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Negotiating Work Conditions

For some context I got offered a role as an Executive Assistant but at the same time I want to finish High School so I'm attempting to Negotiate for a win=win situation where both parties benefit. Any feedback is appreciated!


Hi ______

I would love to work in_____

I believe I can add value and be a great asset to your company.

I'd love to further discuss the offer and how we can cooperate for a flexible schedule. As within six months, I'll be fully available to work full time.



I try to frame the situation as something positive and try to add the WIIFM by showcasing my potential value to the company as they value me as an employee but at the same time are looking for one urgently so they may not accept this...BUT hopefully all goes well. I also use "only" to minimize the impact

BD, man, congratulations!

That's awesome to score an opportunity like that in high school :D.

Generally speaking, we have an easier time persuading over the phone or on a video chat than through static words on a page that convey no tonality or body language.

Over the phone or on a video chat, if they don't like what you're saying, it'll be far easier for you to continue negotiating for win-win until you both reach a satisfactory agreement.

But, continuing to negotiate over email can feel very high-effort and potentially cause them to lose interest as they feel forced to repeatedly check their inbox for you over the span of a few days (especially if they're busy people with other priorities).

A better strategy here might be to schedule a quick meeting or phone chat where you discuss this with them further.

I'd appreciate it if you could share what you might say to them to schedule a quick conversation. If you're open to it, that could help us give you more feedback and strategies here in the forum.

selffriend has reacted to this post.

Hey Ali,

for some further context:

I went for an interview today with 2 head of directors but the one I’ll be an assistant to is the one I haven’t built that much rapport with meanwhile the other director really wants me onboard and has bragged to other director about me, However the Issue lies in the full time job as it isn’t exactly part time,I’m trying to get an education because of parents ->Just to make them happy I guess because I do value family.I also want to make this opportunity work out...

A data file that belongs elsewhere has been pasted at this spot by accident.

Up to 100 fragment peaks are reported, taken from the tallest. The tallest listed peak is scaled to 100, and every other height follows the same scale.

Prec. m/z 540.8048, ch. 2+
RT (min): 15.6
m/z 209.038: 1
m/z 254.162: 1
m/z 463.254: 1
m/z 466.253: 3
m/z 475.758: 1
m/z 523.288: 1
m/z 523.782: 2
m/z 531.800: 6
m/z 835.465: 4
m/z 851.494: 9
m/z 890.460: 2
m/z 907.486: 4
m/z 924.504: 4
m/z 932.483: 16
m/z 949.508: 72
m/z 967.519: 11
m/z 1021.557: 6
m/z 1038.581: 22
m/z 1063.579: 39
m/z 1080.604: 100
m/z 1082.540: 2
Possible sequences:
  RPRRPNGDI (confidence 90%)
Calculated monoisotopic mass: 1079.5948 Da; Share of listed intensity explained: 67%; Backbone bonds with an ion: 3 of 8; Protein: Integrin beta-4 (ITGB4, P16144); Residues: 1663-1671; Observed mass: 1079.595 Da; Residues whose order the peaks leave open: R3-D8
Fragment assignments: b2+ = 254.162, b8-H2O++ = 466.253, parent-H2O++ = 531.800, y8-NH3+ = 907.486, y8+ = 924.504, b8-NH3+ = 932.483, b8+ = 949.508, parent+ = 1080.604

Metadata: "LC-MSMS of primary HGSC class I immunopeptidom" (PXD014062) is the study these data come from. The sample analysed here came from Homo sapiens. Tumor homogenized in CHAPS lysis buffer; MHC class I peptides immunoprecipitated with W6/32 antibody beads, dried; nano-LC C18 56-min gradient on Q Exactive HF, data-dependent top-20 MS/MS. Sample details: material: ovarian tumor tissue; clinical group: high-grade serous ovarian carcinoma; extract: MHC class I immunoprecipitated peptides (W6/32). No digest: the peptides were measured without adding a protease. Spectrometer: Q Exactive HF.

After the meeting/interview,I felt highly distressed due to my parents disapproval as they view finishing High school success in that way.Depsite my attempts to convince them it has come to avail.My only chance is through proving that it’s a worthwhile offer and pay to take.Hence I have tried calling them once to convince them in advance for a flexiable schedule.

When they call back I’ll tell how it goes...But they have showed great investment in me even potentially buying me a new laptop and giving access to their work email.


What I might say:

I think I’ll primarily talk about how I can add value to the company and how I can be a worthwhile investment and try to create a win-win situation through a flexible schedule allowing me to finish high school meanwhile getting the job part time but even that is hard in it of itself.I’m open for suggestions 🙂


Alright, cool, that helps :).


As we sometimes like to say around here, "Allies empower and enemies disempower."

The director you'll be an assistant to doesn't sound like an enemy, but it would give you more power to recruit him as an ally by building up some more rapport. There are some good networking strategies I can recommend that you can use for that.

Ultimately, in my opinion, you'll want to check out Power University. It has strategies on how to turn him into a mentor for the best possible outcome if you do eventually start working with him.


A part of being a high-power assertive is being willing to have tough discussions. Including those difficult conversations with family.

Hopefully, your parents are recommending you finish high school because they understand the importance of a high school diploma. That diploma on your resume can give you more negotiating power in the job market than a GED. It's not about how good this opportunity is that you have, it's about covering any possible downsides in order to maximize your life success.

That said, hopefully, your parents aren't urging you to stick to high school only out of ego. As parents, it's not popular to have a kid that didn't finish high school and they might not feel too good about that when talking to other parents who have kids that did. And, I say only out of ego because "ego" can factor into everything for them when one builds part of their identity on being a "good" father or a "good" mother.